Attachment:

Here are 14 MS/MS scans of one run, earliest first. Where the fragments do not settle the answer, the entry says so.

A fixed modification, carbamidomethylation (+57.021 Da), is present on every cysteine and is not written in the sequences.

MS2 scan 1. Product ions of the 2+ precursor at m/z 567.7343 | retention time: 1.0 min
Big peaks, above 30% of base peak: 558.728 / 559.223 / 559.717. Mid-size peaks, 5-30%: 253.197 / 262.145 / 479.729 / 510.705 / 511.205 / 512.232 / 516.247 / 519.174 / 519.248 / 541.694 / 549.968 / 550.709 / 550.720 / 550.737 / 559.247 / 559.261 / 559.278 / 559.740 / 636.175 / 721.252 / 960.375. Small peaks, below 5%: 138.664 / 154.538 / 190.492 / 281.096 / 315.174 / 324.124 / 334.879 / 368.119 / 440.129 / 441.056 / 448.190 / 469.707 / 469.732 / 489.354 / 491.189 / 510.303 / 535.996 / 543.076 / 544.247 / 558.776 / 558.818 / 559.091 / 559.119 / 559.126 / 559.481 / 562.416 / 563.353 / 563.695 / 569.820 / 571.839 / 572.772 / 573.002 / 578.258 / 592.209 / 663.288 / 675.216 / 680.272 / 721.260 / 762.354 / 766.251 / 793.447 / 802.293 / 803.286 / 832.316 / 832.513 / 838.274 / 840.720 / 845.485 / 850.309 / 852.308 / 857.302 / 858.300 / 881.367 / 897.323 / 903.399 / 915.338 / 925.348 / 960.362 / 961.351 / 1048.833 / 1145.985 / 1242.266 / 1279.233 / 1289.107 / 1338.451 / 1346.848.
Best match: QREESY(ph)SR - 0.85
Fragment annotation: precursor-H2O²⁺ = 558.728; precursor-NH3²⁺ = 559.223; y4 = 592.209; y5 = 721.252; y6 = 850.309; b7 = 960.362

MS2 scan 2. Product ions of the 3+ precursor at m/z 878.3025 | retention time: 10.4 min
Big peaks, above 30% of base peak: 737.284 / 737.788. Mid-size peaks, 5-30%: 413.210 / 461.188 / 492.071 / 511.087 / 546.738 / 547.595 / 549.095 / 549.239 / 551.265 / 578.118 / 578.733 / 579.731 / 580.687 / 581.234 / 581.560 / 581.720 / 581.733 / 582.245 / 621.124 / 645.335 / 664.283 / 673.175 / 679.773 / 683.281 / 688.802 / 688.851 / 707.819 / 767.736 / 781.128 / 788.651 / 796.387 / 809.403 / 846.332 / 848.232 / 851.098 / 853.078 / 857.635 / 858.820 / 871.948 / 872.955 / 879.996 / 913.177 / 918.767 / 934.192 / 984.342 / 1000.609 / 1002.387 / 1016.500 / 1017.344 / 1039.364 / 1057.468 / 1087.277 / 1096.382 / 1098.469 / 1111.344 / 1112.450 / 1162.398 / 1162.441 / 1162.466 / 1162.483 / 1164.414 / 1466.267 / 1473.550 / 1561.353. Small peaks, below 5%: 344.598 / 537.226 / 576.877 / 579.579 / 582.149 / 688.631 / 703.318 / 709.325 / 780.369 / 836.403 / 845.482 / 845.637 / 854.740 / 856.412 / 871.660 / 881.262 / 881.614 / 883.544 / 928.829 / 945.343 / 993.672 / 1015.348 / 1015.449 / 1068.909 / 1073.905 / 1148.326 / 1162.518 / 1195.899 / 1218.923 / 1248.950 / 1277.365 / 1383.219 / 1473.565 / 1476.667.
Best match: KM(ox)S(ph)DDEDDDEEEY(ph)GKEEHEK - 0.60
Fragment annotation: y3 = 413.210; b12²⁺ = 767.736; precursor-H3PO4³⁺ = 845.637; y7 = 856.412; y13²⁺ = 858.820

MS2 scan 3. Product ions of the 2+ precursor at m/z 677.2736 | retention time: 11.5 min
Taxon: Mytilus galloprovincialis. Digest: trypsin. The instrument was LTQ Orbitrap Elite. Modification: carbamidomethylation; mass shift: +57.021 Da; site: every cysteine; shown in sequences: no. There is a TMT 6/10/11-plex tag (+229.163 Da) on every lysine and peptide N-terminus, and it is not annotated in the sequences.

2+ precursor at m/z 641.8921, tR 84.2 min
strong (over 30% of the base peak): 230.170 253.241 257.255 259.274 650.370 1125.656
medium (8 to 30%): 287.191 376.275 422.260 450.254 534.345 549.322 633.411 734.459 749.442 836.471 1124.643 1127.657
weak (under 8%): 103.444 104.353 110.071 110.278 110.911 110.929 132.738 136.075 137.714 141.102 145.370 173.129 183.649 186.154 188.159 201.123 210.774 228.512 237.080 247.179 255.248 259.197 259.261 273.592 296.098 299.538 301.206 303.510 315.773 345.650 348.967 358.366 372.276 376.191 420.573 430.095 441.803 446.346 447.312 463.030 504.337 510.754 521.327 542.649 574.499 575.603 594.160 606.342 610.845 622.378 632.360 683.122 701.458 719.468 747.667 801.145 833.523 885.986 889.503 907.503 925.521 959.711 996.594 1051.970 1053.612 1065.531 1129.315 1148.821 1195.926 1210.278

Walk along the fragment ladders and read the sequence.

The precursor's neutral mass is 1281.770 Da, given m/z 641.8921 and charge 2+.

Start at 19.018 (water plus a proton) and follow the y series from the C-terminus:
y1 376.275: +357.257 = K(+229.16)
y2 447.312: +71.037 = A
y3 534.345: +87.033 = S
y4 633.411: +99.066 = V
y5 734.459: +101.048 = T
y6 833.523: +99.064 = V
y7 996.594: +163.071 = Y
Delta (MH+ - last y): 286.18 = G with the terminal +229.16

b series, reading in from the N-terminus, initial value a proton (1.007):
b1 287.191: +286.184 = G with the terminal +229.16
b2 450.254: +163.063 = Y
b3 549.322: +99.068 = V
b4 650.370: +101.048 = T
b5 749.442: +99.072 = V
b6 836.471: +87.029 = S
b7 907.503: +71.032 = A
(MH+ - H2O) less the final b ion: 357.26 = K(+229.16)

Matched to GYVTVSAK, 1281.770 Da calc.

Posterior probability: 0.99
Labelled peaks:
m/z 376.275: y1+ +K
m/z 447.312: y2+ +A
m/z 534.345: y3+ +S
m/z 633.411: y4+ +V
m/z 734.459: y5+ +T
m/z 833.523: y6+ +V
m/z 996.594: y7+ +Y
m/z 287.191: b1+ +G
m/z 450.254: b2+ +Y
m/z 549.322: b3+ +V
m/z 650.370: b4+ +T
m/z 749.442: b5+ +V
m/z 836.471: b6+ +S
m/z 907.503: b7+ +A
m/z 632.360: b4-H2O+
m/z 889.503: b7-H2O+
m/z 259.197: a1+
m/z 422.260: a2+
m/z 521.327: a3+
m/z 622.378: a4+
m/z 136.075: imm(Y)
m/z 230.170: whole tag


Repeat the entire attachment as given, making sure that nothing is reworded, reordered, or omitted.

Here are 14 MS/MS scans of one run, earliest first. Where the fragments do not settle the answer, the entry says so.

A fixed modification, carbamidomethylation (+57.021 Da), is present on every cysteine and is not written in the sequences.

MS2 scan 1. Product ions of the 2+ precursor at m/z 567.7343 | retention time: 1.0 min
Big peaks, above 30% of base peak: 558.728 / 559.223 / 559.717. Mid-size peaks, 5-30%: 253.197 / 262.145 / 479.729 / 510.705 / 511.205 / 512.232 / 516.247 / 519.174 / 519.248 / 541.694 / 549.968 / 550.709 / 550.720 / 550.737 / 559.247 / 559.261 / 559.278 / 559.740 / 636.175 / 721.252 / 960.375. Small peaks, below 5%: 138.664 / 154.538 / 190.492 / 281.096 / 315.174 / 324.124 / 334.879 / 368.119 / 440.129 / 441.056 / 448.190 / 469.707 / 469.732 / 489.354 / 491.189 / 510.303 / 535.996 / 543.076 / 544.247 / 558.776 / 558.818 / 559.091 / 559.119 / 559.126 / 559.481 / 562.416 / 563.353 / 563.695 / 569.820 / 571.839 / 572.772 / 573.002 / 578.258 / 592.209 / 663.288 / 675.216 / 680.272 / 721.260 / 762.354 / 766.251 / 793.447 / 802.293 / 803.286 / 832.316 / 832.513 / 838.274 / 840.720 / 845.485 / 850.309 / 852.308 / 857.302 / 858.300 / 881.367 / 897.323 / 903.399 / 915.338 / 925.348 / 960.362 / 961.351 / 1048.833 / 1145.985 / 1242.266 / 1279.233 / 1289.107 / 1338.451 / 1346.848.
Best match: QREESY(ph)SR - 0.85
Fragment annotation: precursor-H2O²⁺ = 558.728; precursor-NH3²⁺ = 559.223; y4 = 592.209; y5 = 721.252; y6 = 850.309; b7 = 960.362

MS2 scan 2. Product ions of the 3+ precursor at m/z 878.3025 | retention time: 10.4 min
Big peaks, above 30% of base peak: 737.284 / 737.788. Mid-size peaks, 5-30%: 413.210 / 461.188 / 492.071 / 511.087 / 546.738 / 547.595 / 549.095 / 549.239 / 551.265 / 578.118 / 578.733 / 579.731 / 580.687 / 581.234 / 581.560 / 581.720 / 581.733 / 582.245 / 621.124 / 645.335 / 664.283 / 673.175 / 679.773 / 683.281 / 688.802 / 688.851 / 707.819 / 767.736 / 781.128 / 788.651 / 796.387 / 809.403 / 846.332 / 848.232 / 851.098 / 853.078 / 857.635 / 858.820 / 871.948 / 872.955 / 879.996 / 913.177 / 918.767 / 934.192 / 984.342 / 1000.609 / 1002.387 / 1016.500 / 1017.344 / 1039.364 / 1057.468 / 1087.277 / 1096.382 / 1098.469 / 1111.344 / 1112.450 / 1162.398 / 1162.441 / 1162.466 / 1162.483 / 1164.414 / 1466.267 / 1473.550 / 1561.353. Small peaks, below 5%: 344.598 / 537.226 / 576.877 / 579.579 / 582.149 / 688.631 / 703.318 / 709.325 / 780.369 / 836.403 / 845.482 / 845.637 / 854.740 / 856.412 / 871.660 / 881.262 / 881.614 / 883.544 / 928.829 / 945.343 / 993.672 / 1015.348 / 1015.449 / 1068.909 / 1073.905 / 1148.326 / 1162.518 / 1195.899 / 1218.923 / 1248.950 / 1277.365 / 1383.219 / 1473.565 / 1476.667.
Best match: KM(ox)S(ph)DDEDDDEEEY(ph)GKEEHEK - 0.60
Fragment annotation: y3 = 413.210; b12²⁺ = 767.736; precursor-H3PO4³⁺ = 845.637; y7 = 856.412; y13²⁺ = 858.820

MS2 scan 3. Product ions of the 2+ precursor at m/z 677.2736 | retention time: 11.5 min
Taxon: Mytilus galloprovincialis. Digest: trypsin. The instrument was LTQ Orbitrap Elite. Modification: carbamidomethylation; mass shift: +57.021 Da; site: every cysteine; shown in sequences: no. There is a TMT 6/10/11-plex tag (+229.163 Da) on every lysine and peptide N-terminus, and it is not annotated in the sequences.

2+ precursor at m/z 641.8921, tR 84.2 min
strong (over 30% of the base peak): 230.170 253.241 257.255 259.274 650.370 1125.656
medium (8 to 30%): 287.191 376.275 422.260 450.254 534.345 549.322 633.411 734.459 749.442 836.471 1124.643 1127.657
weak (under 8%): 103.444 104.353 110.071 110.278 110.911 110.929 132.738 136.075 137.714 141.102 145.370 173.129 183.649 186.154 188.159 201.123 210.774 228.512 237.080 247.179 255.248 259.197 259.261 273.592 296.098 299.538 301.206 303.510 315.773 345.650 348.967 358.366 372.276 376.191 420.573 430.095 441.803 446.346 447.312 463.030 504.337 510.754 521.327 542.649 574.499 575.603 594.160 606.342 610.845 622.378 632.360 683.122 701.458 719.468 747.667 801.145 833.523 885.986 889.503 907.503 925.521 959.711 996.594 1051.970 1053.612 1065.531 1129.315 1148.821 1195.926 1210.278

Walk along the fragment ladders and read the sequence.

The precursor's neutral mass is 1281.770 Da, given m/z 641.8921 and charge 2+.

Start at 19.018 (water plus a proton) and follow the y series from the C-terminus:
y1 376.275: +357.257 = K(+229.16)
y2 447.312: +71.037 = A
y3 534.345: +87.033 = S
y4 633.411: +99.066 = V
y5 734.459: +101.048 = T
y6 833.523: +99.064 = V
y7 996.594: +163.071 = Y
Delta (MH+ - last y): 286.18 = G with the terminal +229.16

b series, reading in from the N-terminus, initial value a proton (1.007):
b1 287.191: +286.184 = G with the terminal +229.16
b2 450.254: +163.063 = Y
b3 549.322: +99.068 = V
b4 650.370: +101.048 = T
b5 749.442: +99.072 = V
b6 836.471: +87.029 = S
b7 907.503: +71.032 = A
(MH+ - H2O) less the final b ion: 357.26 = K(+229.16)

Matched to GYVTVSAK, 1281.770 Da calc.

Posterior probability: 0.99
Labelled peaks:
m/z 376.275: y1+ +K
m/z 447.312: y2+ +A
m/z 534.345: y3+ +S
m/z 633.411: y4+ +V
m/z 734.459: y5+ +T
m/z 833.523: y6+ +V
m/z 996.594: y7+ +Y
m/z 287.191: b1+ +G
m/z 450.254: b2+ +Y
m/z 549.322: b3+ +V
m/z 650.370: b4+ +T
m/z 749.442: b5+ +V
m/z 836.471: b6+ +S
m/z 907.503: b7+ +A
m/z 632.360: b4-H2O+
m/z 889.503: b7-H2O+
m/z 259.197: a1+
m/z 422.260: a2+
m/z 521.327: a3+
m/z 622.378: a4+
m/z 136.075: imm(Y)
m/z 230.170: whole tag